For several years, physicist Christelle Prinz has developed nanotechnology to diagnose and study diseases in various ways, such as cancer. In an ongoing ERC project, she and her colleagues are developing a method to study cancer cells at the individual level. For this project, she now receives extra funding.
The purpose, though, is completely different: One of the techniques used to study cells has proven useful for detecting viruses – including the one causing Covid-19.
Unlike today’s PCR test, results can come after a few minutes, according to Prinz. In addition, they become cheaper to manufacture and read. If everything goes according to plan, a test like this could be used in a year at the earliest.
Easy testing before a work shift
“There is a great need for testing even after the vaccination has started. For example, that home care staff or others who work with the elderly can test themselves quickly and easily before they go out on a work shift”, says Christelle Prinz.
The European Research Council Magazine states: The WHO recommendation to test, trace, and isolate requires fast and wide-scale testing of the SARS-CoV-2 virus. The sampling and processing complexity of currently available tests pose a challenge to our healthcare systems. Widely used polymerase chain reaction (PCR) tests take several hours and require advanced laboratory equipment, which adds to the difficulty of tracing and isolating patients rapidly.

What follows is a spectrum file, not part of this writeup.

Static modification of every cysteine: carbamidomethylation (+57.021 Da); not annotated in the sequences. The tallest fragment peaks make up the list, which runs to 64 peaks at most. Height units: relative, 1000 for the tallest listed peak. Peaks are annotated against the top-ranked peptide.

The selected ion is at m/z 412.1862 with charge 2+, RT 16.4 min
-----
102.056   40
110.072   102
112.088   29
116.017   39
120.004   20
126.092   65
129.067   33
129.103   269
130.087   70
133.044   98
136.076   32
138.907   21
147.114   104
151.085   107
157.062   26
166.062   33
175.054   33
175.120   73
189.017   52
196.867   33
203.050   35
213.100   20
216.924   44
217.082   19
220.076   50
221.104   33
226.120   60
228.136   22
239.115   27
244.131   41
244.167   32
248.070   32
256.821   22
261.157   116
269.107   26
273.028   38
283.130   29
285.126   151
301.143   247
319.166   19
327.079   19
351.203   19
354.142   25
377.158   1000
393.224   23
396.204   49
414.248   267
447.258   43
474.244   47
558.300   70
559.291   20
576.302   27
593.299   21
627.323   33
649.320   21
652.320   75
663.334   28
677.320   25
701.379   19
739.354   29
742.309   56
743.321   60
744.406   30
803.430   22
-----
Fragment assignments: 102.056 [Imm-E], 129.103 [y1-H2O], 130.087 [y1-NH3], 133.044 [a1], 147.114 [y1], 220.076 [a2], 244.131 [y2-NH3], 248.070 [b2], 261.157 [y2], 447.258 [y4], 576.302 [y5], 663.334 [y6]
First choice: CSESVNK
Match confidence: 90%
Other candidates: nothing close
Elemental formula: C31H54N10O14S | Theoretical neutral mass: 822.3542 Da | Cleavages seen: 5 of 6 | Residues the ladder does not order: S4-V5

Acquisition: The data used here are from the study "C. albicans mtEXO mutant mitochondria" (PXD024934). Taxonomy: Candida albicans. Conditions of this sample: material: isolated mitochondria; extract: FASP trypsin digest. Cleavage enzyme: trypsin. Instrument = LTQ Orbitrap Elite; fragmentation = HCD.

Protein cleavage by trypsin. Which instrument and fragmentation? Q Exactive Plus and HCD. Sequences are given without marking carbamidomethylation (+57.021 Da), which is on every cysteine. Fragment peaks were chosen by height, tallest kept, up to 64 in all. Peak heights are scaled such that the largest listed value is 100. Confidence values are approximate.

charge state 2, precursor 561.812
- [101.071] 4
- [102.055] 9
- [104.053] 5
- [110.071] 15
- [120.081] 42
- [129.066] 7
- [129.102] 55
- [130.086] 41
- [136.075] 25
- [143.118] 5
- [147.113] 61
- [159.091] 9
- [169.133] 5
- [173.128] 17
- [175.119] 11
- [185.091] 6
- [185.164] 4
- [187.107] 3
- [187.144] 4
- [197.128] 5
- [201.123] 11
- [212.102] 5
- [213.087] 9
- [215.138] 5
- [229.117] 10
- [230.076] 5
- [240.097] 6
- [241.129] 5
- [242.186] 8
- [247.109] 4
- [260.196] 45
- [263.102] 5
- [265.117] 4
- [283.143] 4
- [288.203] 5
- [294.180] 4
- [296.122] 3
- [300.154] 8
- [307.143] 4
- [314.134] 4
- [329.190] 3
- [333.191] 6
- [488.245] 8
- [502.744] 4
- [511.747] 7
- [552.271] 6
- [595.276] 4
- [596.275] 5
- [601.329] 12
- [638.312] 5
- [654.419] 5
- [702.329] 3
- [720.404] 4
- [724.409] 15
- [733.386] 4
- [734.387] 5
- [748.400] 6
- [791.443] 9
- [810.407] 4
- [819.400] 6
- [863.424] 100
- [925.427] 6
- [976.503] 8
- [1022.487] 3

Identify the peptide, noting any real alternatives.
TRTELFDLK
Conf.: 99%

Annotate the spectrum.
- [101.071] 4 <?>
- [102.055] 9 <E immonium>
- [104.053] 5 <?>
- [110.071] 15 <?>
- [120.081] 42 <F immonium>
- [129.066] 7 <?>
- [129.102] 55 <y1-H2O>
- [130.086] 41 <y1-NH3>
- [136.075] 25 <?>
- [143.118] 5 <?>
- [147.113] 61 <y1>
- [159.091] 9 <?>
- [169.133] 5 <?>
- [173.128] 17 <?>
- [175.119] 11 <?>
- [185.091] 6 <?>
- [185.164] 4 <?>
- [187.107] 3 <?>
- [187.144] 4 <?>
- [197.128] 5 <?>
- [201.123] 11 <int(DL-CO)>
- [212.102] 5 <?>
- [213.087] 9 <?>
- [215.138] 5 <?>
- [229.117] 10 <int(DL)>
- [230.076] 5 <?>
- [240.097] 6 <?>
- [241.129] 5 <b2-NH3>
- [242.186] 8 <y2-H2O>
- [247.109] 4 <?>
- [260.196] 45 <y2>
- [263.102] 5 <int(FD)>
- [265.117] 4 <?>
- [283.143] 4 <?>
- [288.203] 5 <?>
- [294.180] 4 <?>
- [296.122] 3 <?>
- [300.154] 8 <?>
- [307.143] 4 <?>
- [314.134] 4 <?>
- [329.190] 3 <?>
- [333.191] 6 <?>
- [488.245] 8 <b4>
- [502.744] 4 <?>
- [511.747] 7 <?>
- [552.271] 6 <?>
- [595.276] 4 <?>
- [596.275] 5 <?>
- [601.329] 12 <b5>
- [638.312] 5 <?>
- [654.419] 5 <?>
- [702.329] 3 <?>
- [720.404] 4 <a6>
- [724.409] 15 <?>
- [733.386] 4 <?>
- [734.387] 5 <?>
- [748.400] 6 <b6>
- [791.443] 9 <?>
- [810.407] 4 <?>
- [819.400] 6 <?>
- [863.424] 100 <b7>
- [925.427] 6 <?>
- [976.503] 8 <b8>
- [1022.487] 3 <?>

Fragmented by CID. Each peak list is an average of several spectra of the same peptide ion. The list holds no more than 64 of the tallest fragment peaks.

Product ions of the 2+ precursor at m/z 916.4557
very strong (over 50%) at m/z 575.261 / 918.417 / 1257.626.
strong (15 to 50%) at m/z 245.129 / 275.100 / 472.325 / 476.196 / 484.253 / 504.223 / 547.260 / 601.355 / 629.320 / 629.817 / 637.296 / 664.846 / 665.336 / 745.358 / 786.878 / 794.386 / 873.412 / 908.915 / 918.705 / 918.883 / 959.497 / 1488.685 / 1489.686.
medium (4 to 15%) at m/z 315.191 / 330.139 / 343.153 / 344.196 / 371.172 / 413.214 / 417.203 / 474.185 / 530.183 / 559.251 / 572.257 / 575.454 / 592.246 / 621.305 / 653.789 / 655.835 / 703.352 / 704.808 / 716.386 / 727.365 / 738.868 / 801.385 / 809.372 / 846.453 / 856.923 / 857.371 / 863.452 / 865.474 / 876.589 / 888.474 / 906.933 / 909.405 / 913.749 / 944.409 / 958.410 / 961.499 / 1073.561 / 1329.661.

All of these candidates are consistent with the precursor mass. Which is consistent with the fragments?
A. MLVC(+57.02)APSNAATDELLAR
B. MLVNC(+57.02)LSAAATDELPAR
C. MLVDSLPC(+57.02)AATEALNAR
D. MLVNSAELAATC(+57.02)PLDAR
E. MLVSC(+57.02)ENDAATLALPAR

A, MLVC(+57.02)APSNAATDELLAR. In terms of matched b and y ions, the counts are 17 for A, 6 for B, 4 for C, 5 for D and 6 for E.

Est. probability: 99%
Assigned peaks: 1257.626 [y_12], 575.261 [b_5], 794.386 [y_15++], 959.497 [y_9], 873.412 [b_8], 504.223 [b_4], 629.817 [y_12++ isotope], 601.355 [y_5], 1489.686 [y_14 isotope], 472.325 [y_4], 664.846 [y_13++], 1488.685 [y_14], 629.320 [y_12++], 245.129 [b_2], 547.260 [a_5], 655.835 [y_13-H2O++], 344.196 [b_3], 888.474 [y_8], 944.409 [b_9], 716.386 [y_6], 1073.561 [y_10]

The goal: efficient, rapid, one-step tests
Christelle Prinz will build on her previous findings and apply a method developed as part of research funded by her earlier ERC Consolidator Grant, which could help enable a single-step detection of the virus. Her team will use low-cost reagents technology to develop more affordable tests than those currently available on the market. Their goal is to develop rapid, one-step tests with efficiency superior to the antigen tests and comparable to PCR tests.
By detecting the virus directly, the test will identify only active infections. Its high accuracy would cut-down false-positive and false-negative results, while easy usage aims to eliminate the assay complexity. It could facilitate smoother workflows in the laboratory and point-of-care diagnostics. The project team also foresees that this technology could be extendable to the detection of other viruses. Its affordability should make it widely used and accessible to developing countries.